JULY 22, 2003
Mr. Chairman and members of the subcommittee, thank you for the opportunity to present the Department's views on H.R. 2457. This bill would authorize funds for an educational center for the Castillo de San Marcos National Monument.
The Department supports the concept of a cooperatively constructed and operated
educational center for the Castillo de San Marcos National Monument (Monument)
and the City of St. Augustine, Florida as outlined in H.R. 2457. However, because
the National Park Service (NPS) is in the process of completing a General Management
Plan (GMP) which will include an examination of the long-identified need for
a Visitor Center at the Monument, we believe this legislation is premature and
that the GMP process should be finalized before moving such a proposal. Additionally,
in order to help us make further progress on the President's Initiative to eliminate
the deferred maintenance backlog, we recommend that the subcommittee defer action
on H.R. 2457 during the 108th Congress.
H.R. 2457 authorizes the Secretary of the Interior (Secretary) to award grants to the City of St. Augustine and the Colonial St. Augustine Preservation Foundation (Foundation) for land acquisition, planning, design, and construction of an educational center for the Monument and attractions located within the City. The grants will not be awarded until the City and Foundation have secured contributions for a dollar-for-dollar match of the grant. Prior to awarding a grant authorized under this bill, the Secretary is directed to enter into a cooperative agreement with the City and Foundation for the planning, design, construction, operation and maintenance of the educational center. This agreement will allow all the parties to determine - before the new facility is built - what are the full life-cycle costs to operate and maintain the center, and how these costs will be shared.
The federal portion of the grants proposed by H.R. 2457 would be $2 million
for land acquisition, design, and planning, and an additional $2 million for
construction. The Foundation has developed a conceptual design, as well as preliminary
cost estimates for the educational center, which would be approximately 9,000
square feet in size and cost approximately $3 million. If constructed, NPS operational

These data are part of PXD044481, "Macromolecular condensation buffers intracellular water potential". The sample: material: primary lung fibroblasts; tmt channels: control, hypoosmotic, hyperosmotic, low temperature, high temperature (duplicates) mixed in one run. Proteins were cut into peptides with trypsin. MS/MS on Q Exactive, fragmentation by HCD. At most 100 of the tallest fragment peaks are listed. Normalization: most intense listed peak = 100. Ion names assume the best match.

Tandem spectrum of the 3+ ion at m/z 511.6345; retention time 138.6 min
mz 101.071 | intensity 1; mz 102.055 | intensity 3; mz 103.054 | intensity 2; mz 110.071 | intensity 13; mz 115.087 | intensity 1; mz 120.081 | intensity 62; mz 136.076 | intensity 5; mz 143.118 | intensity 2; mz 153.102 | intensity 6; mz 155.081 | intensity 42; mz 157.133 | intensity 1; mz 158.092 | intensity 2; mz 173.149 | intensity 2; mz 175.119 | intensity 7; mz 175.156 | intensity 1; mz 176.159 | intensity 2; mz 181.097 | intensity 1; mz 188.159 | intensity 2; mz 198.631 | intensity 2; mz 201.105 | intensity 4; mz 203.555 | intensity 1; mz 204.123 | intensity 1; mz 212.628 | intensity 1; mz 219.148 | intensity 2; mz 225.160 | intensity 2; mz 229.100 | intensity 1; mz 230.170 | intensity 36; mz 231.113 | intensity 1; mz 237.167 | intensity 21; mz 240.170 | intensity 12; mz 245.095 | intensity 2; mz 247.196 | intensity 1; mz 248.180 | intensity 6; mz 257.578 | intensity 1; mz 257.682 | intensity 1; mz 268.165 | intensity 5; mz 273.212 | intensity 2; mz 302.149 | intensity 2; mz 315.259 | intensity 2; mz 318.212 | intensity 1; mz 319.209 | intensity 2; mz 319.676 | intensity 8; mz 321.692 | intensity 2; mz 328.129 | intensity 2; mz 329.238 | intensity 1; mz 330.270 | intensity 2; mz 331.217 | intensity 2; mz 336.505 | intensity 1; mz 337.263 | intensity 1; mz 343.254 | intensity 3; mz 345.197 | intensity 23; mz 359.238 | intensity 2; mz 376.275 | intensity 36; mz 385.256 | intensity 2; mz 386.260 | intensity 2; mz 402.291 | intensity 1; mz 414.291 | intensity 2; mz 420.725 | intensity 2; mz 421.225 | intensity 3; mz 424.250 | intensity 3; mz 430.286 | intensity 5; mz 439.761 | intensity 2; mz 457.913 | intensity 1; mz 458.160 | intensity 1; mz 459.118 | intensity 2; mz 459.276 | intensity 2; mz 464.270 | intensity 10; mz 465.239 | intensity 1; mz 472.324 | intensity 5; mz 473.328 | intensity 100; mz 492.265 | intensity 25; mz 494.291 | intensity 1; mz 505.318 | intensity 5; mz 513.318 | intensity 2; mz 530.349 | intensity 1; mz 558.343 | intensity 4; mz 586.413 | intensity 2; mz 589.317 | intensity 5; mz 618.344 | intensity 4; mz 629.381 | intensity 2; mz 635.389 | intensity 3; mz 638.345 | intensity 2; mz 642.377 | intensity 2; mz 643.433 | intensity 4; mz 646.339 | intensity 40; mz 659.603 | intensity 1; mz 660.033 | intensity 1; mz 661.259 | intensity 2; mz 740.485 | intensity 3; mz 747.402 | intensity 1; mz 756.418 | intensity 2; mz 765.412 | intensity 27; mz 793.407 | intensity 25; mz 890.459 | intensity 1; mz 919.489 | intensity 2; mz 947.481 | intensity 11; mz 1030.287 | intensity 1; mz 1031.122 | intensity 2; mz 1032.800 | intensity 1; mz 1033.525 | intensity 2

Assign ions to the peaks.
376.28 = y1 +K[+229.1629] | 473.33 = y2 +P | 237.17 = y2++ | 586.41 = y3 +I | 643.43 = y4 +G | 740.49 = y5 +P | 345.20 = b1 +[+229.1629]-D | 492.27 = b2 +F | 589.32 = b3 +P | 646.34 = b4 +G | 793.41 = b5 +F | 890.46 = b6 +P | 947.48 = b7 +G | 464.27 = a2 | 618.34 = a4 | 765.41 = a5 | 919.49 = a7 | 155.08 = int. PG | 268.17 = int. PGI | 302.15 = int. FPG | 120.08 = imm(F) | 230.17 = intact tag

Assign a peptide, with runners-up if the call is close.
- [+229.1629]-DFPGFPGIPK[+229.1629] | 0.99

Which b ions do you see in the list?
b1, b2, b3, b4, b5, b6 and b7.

costs are expected to be minimal as one of the primary purposes of the educational
center would be to provide a sales outlet for joint tickets to the Monument
and City attractions. These ticket sales are expected to generate enough additional
revenue to cover all operational costs of the educational center. If revenues
from ticket sales do not cover all operational and maintenance costs, then the
cooperative agreement will specify how the unfounded costs will be shared among
NPS, the City, and the Foundation.
The Castillo de San Marcos National Monument was originally proclaimed as Fort Marion National Monument, under the jurisdiction of the War Department, in 1924. The Monument was transferred to NPS in 1933 and renamed in 1942 and is located in St. Augustine, Florida, the oldest continuously occupied European settlement in the Continental United States. The Spanish, who controlled Florida for 225 years before it became a United States territory, constructed the Castillo de San Marcos, the oldest masonry fort in the Continental United States.
The Monument has never had a visitor center and has relied upon exhibits within the fort to provide visitor orientation and information even though it receives approximately 700,000 visitors each year. The need for a jointly developed and operated visitor center for the Monument and other local attractions was identified in the Monument's 1977 Draft Master Plan. Currently, the Monument is developing a General Management Plan to replace this almost 30-year-old management document and initial scoping for the plan has also identified the need for this type of visitor center. In a public forum and process, the General Management Plan will seek to confirm the purpose, function, and scope of the proposed visitor center. Both of these plans encourage better cooperation between the NPS and the agency that interprets the civilian life of the Spanish soldier within the local community.
The educational center proposed in H.R. 2457 would serve the Monument, where the military story of the Spanish soldier's life is interpreted as well as the Colonial Spanish Quarter Museum operated by the City, where the civilian life of the soldier is interpreted. The City has operated the Spanish Quarter Museum since 1997 after being operated by the State of Florida since the mid 1960s.
The overall project would consist of two phases with the first phase consisting of land acquisition and facility planning and design and the second phase being facility construction. The bill also could allow the value of the land to be used as part of an in-kind match for the City and Foundation's match of the federal grant, if the land is donated to the Secretary. Although our understanding is that the intent is for the educational center to remain on City property and be City owned, should this donation occur, legislation would be required to expand the Monument's boundary around the proposed site of the educational center, which is adjacent to, but outside of, the current boundary.
That completes my testimony. I would be happy to answer any questions that
you or any members of the subcommittee may have.